Electric vehicles will bring multiple benefits to all, not just the car owners, SA’s energy minister says.



More delays on Northern Regional Prison as Justice Department’s environmental consultant resigns [$]

The government’s environmental consultant for the proposed Northern Regional Prison north of Westbury has resigned, causing potentially months of delays with a new consultant and works permit required.


Documents detail swift parrot nesting habitat loss due to Tasman Highway works at St Helens [$]

The Department of State Growth covered the hollows of potential swift parrot nesting trees at a proposed Tasman Highway widening near St Helens despite being told to seek advice from the Commonwealth first.


Meander Valley will trial recycled road resurfacing in a Tasmanian first

Old tyres and discarded glass bottles will soon be repurposed to form part of the roads in Meander Valley.


Escaped salmon pollute marine environment

The fire and subsequent release of 50,000 4-kilogram Atlantic salmon into Tasmania’s publicly-owned marine environment requires an urgent independent investigation and appropriate prosecution, community watchdog, Neighbours of Fish Farming, said today.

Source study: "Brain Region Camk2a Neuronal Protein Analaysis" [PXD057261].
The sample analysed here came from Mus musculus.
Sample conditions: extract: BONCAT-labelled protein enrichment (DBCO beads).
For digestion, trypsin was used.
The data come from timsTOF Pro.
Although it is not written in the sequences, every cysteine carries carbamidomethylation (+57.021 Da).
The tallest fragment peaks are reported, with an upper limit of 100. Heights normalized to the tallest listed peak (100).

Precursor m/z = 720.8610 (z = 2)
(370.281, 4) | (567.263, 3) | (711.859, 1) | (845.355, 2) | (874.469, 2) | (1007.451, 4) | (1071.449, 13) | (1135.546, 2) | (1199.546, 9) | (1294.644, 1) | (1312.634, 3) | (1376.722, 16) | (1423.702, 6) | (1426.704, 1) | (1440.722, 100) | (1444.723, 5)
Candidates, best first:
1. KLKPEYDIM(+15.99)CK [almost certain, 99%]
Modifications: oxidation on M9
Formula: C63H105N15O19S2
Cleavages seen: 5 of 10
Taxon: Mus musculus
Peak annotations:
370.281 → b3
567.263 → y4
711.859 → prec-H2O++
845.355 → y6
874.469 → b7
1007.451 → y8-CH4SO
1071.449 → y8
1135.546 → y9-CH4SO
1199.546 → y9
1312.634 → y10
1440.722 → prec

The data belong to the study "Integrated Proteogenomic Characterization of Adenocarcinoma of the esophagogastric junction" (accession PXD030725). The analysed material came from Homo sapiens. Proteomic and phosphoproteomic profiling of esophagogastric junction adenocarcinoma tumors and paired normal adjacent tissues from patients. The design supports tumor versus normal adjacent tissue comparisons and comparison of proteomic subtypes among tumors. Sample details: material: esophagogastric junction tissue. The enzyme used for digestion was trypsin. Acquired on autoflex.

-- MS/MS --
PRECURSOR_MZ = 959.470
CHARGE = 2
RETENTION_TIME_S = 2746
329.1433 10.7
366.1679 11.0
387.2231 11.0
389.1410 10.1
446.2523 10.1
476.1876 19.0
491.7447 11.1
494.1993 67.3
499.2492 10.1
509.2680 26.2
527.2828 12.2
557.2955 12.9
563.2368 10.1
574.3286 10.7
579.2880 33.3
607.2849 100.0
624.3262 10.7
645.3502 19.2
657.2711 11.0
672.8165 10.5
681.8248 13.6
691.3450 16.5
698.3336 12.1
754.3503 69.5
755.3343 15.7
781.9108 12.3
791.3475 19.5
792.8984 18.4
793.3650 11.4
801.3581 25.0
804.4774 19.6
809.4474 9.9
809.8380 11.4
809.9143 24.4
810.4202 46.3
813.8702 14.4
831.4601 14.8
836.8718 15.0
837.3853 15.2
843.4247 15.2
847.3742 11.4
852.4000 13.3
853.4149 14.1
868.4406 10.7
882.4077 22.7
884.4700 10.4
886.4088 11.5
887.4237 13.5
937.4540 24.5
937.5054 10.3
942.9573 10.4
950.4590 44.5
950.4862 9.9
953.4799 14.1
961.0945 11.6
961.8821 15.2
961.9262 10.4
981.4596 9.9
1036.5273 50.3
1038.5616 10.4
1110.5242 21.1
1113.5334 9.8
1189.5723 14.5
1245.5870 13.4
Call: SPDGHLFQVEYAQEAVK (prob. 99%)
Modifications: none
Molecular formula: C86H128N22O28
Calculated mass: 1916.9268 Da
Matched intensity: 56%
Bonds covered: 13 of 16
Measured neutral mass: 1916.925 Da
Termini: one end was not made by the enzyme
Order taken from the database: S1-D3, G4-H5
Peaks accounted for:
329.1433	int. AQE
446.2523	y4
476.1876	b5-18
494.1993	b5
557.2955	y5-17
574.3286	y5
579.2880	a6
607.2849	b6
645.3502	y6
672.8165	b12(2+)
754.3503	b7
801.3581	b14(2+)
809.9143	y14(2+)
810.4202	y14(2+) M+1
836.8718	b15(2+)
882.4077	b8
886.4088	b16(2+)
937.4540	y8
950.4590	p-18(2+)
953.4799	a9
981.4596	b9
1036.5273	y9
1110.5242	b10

Western Australia

Threatened cockatoos ‘annihilating’ apple crops

An iconic Aussie bird is ruffling apple industry feathers to the tune of millions of dollars a year in damage to orchards and crops, say frustrated farmers.


Goldfields to get a share of Perth basin gas with new $460 million pipeline

Gas infrastructure group APA has pulled the trigger on a new $460 million, 580-kilometre pipeline that will connect Perth basin onshore gas projects in the Mid West with the Goldfields region.


Report lays bare McGowan government’s chummy chats with big gas companies

The findings of a new report have prompted accusations that the closeness of the gas industry to the WA government was resulting in a slow response to climate change and limp efforts to hold the sector to account.


Top Rio Tinto executive says iron ore boom unravelled Indigenous ties